Last week was relatively quiet on the economic update front, with only three major data releases. The highlight of the week was the ISM Nonmanufacturing index, which showed that service sector confidence rebounded by far more than expected in June. This week, we’ll get numerous important updates, with a focus on consumer inflation, industrial production, retail sales, housing, and consumer confidence.
Last week’s news
On Monday, the ISM Nonmanufacturing index for June was released. This measure of service sector confidence far surpassed economist estimates, increasing from 45.5 in May to 57.1 in June, against calls for a more modest increase to 50.2. This is a diffusion index, where values above 50 indicate expansion, so this swift rebound after confidence hit a 10-year low of 41.8 in April is very encouraging. This report marks the largest single-month increase for the index since records began in 1997, more than offsetting April’s record decline. The service sector accounts for the lion’s share of economic activity, so the rapid recovery in confidence in June is a good sign for the ongoing economic recovery and indicates that service sector confidence remains resilient. Ultimately, this report shows that the pace of economic recovery was likely faster than initially expected once reopening efforts took hold.
On Thursday, the weekly initial jobless claims report for the week ending July 4 was released. Initial unemployment claims came in below expectations, with 1.314 million initial claims filed, against forecasts for 1.375 million. This marks the 14th straight week with declining initial unemployment claims. Continuing unemployment claims also declined by more than expected, falling from 19.29 million to 18.062 million, against expectations for 18.8 million. Continuing claims are reported with a one-week lag to initial claims. The better-than-expected results for both initial and continuing claims indicate that the worst job losses of the pandemic are likely behind us. With that being said, both measures of unemployment claims are still very high on a historical basis. The stress on the job market created by the pandemic means that very real work remains to be done on the jobs front.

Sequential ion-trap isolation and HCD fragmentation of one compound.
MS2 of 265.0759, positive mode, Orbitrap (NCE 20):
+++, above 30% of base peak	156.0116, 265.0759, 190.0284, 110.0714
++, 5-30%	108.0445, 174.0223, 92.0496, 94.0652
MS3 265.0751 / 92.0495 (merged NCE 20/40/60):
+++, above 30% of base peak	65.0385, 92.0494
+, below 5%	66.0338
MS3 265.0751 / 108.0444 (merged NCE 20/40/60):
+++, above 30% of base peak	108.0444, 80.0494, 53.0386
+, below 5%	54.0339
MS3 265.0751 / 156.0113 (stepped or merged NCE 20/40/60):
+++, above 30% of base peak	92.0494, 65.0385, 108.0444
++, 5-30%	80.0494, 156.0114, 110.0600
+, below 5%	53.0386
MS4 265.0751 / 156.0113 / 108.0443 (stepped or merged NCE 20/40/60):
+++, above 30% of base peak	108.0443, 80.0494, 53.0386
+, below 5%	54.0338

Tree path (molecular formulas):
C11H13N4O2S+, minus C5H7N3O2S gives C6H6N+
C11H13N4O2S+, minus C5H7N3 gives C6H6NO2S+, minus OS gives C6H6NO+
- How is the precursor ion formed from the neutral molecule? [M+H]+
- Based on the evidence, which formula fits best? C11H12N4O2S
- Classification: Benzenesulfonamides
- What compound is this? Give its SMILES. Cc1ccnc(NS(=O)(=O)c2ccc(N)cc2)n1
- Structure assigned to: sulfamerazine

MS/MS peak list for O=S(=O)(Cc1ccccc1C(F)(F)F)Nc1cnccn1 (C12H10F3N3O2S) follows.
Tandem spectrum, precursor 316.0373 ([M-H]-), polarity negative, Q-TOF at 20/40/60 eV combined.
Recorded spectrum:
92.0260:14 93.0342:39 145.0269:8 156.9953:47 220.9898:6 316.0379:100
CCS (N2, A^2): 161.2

On Friday, the Producer Price Index for June was released. Producer prices declined by more than expected during the month, falling by 0.2 percent in June against expectations for a 0.4 percent increase. On a year-over-year basis, producer prices contracted by 0.8 percent, against an anticipated decline of 0.2 percent. Core producer prices, which strip out the impact of volatile food and energy prices, also came in below expectations, increasing by 0.1 percent against calls for a 0.4 percent rise. Inflationary pressures have largely been kept at bay over the past few months due to the massive shock to demand created by the pandemic.
What to look forward to
On Tuesday, the Consumer Price Index for June is set to be released. Headline consumer inflation is expected to show 0.5 percent growth for the month, which would translate to year-over-year consumer inflation of 0.6 percent. Regarding headline consumer inflation, the increase is anticipated due to rising gas prices in June, which were driven up by the increased cost of oil. Core consumer prices, which strip out the impact of volatile food and energy prices, are expected to increase by a more modest 0.1 percent during the month and 1.1 percent on a year-over-year basis. As was the case with producer prices, the pandemic has served as a headwind for inflation over the past few months. Nonetheless, with consumer spending picking up notably in June, economists expect increased activity to lead to modest inflationary pressure. If the estimates hold for headline and core consumer prices in June, inflation would remain well below the Fed’s stated 2 percent target. As such, it is not expected to be a major concern for the central bank in the short term.
Wednesday will see the release of June’s industrial production report. Production is slated to increase by a strong 4.3 percent during the month, following a 1.4 percent increase in May. Manufacturing output is also expected to show healthy growth, with forecasts calling for a 5.9 percent increase in output in June. Compared to consumer data, May’s industrial production report showed a slower rebound following reopening efforts, but this can be largely attributed to a slower pace of factory openings. Given that many factories reopened in the second half of May and early part of June, the anticipated acceleration of industrial production and manufacturing output growth in June makes sense. Despite the anticipated increases for industrial production and manufacturing output, both indicators fell by double digits in April. So, even if the estimates for June prove to be accurate, this sector has a long way to go to return to pre-pandemic levels.